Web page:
Ocean Circulation Implicated in Past Abrupt Climate Changes


A paper co-authored by BIOS President and CEO William Curry found that there was a period during the last ice age when temperatures in the Northern Hemisphere went on a rollercoaster ride, plummeting and then rising again every 1,500 years or so. Those abrupt climate changes wreaked havoc on ecosystems, but their cause has been something of a mystery.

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New Study Links Global Ocean Processes with Local Coral Reef Chemistry

An oceanographic buoy floats in calm ocean water

Five years of data collected on reefs and offshore in Bermuda shows that coral reef chemistry – and perhaps the future success of corals – is tied not only to the human carbon emissions causing systematic ocean acidification, but also to seasonal and decadal cycles in the open waters of the Atlantic, and the balance of biochemical processes in the coral reef community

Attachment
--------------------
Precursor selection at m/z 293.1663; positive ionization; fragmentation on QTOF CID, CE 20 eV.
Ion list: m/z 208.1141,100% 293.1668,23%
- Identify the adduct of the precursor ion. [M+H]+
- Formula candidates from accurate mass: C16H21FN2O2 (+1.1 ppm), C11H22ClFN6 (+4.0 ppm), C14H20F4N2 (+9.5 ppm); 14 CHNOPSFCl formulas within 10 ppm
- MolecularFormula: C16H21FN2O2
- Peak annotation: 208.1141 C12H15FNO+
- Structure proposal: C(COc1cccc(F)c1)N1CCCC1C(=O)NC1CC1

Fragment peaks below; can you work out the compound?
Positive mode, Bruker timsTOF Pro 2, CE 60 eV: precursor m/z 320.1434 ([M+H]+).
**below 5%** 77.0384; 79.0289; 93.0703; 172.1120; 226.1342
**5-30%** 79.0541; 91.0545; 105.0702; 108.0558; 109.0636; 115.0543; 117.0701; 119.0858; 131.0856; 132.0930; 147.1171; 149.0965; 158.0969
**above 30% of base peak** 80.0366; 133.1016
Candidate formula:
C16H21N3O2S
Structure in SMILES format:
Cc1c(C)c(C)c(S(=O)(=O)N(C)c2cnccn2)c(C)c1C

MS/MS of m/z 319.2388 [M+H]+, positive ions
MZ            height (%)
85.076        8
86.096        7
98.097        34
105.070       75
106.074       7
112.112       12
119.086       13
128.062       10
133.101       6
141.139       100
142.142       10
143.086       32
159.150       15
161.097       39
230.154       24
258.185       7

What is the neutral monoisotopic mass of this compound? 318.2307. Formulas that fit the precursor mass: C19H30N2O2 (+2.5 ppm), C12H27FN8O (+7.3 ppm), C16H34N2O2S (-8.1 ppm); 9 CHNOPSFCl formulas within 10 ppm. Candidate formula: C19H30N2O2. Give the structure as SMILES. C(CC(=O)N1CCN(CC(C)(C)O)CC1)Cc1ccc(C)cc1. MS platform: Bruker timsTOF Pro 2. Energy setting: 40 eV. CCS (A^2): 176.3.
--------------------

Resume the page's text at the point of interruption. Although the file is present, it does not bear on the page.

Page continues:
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Understanding the Ocean of the Past Using Ocean Sediments

ice sheets in the Northern Hemisphere

A study published in a recent issue of Nature Geoscience looks at the impacts of historic glacial events, called Heinrich events, on the Atlantic Meridional Overturning Circulation (AMOC) by investigating oxygen isotopes in the shells of benthic foraminifera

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The Bermuda Atlantic Time-series Study (BATS) Celebrates A Quarter Century of Science


By the end of its first decade, BATS supported 60 different research groups conducting time-series projects near Bermuda, with many scientists using BATS data to make fundamental discoveries about the cycling of trace metals and their relationship with ocean biology, the role of eddies in the cycling of nutrients, and the role of the ocean in the global carbon cycle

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